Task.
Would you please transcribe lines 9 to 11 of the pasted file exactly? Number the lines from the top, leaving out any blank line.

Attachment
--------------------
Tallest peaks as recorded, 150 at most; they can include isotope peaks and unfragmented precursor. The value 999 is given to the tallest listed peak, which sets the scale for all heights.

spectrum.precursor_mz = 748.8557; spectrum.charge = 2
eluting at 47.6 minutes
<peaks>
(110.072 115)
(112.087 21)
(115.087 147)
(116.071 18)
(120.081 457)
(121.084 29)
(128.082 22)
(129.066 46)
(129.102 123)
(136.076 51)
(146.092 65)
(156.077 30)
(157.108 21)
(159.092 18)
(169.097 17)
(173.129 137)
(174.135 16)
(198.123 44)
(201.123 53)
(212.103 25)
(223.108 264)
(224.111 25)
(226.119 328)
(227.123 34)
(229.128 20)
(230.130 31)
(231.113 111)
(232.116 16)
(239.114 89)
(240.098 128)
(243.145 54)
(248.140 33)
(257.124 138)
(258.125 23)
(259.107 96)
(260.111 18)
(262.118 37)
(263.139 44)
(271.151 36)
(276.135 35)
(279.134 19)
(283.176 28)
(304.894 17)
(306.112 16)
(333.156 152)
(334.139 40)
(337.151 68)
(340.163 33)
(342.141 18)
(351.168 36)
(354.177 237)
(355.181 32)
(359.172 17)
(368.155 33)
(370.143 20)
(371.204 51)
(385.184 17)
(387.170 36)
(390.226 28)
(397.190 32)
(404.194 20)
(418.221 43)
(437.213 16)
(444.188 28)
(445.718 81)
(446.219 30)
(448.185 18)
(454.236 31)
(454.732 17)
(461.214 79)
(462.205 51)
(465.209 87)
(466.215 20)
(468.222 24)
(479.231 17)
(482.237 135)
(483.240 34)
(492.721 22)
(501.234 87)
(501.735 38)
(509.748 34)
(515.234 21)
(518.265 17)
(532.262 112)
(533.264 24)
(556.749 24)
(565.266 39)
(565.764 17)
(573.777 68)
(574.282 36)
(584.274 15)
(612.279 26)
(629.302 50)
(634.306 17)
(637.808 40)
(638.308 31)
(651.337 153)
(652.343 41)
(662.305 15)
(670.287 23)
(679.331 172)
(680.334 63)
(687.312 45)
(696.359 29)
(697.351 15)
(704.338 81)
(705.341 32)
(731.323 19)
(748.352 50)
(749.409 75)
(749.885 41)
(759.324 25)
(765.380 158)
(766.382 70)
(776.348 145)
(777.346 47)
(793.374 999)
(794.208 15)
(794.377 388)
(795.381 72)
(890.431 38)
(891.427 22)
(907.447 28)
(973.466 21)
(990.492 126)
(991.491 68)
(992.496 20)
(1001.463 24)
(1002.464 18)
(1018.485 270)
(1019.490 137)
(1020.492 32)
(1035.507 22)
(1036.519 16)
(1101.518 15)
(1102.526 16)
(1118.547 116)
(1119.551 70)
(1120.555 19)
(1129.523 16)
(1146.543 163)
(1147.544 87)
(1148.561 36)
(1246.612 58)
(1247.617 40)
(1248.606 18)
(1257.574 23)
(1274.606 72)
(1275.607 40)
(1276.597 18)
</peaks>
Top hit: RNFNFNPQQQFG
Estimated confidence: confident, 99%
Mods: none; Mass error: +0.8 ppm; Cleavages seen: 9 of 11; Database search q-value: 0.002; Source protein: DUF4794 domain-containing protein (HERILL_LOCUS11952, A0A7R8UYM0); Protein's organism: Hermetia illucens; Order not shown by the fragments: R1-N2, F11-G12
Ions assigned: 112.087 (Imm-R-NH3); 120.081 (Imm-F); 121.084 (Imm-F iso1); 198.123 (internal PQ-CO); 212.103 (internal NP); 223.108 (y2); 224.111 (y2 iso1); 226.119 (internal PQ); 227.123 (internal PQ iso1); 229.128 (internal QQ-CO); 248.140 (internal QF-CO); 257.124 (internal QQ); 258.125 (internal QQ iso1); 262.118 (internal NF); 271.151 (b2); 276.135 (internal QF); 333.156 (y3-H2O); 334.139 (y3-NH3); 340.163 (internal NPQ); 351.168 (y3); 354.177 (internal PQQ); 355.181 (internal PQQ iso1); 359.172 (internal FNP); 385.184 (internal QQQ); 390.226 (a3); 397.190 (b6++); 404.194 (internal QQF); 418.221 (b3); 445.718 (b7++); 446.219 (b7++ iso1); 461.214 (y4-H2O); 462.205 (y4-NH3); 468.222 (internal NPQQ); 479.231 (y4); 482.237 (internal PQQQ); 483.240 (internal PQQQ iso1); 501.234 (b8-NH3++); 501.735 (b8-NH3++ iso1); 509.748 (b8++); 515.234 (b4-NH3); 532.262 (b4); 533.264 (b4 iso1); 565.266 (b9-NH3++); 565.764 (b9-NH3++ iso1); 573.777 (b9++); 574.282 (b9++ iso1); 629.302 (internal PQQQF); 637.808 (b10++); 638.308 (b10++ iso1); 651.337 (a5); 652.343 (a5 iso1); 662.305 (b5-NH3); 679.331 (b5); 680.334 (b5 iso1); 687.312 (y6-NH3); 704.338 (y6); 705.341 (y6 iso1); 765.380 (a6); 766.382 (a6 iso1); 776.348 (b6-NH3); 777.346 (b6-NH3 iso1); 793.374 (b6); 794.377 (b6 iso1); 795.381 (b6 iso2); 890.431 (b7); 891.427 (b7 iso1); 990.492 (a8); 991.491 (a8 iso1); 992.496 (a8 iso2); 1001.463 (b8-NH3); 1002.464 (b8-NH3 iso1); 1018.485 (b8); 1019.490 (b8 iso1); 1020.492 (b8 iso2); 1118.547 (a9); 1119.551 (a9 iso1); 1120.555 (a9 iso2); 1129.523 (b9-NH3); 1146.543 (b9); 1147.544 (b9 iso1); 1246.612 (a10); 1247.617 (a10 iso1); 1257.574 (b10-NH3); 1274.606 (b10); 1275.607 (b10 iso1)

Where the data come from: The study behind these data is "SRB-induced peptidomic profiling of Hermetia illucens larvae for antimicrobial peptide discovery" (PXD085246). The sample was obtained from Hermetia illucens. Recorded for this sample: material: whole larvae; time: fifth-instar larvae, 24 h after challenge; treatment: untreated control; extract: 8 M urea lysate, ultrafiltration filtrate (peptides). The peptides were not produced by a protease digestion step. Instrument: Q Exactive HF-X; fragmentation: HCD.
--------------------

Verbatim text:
(120.081 457)
(121.084 29)
(128.082 22)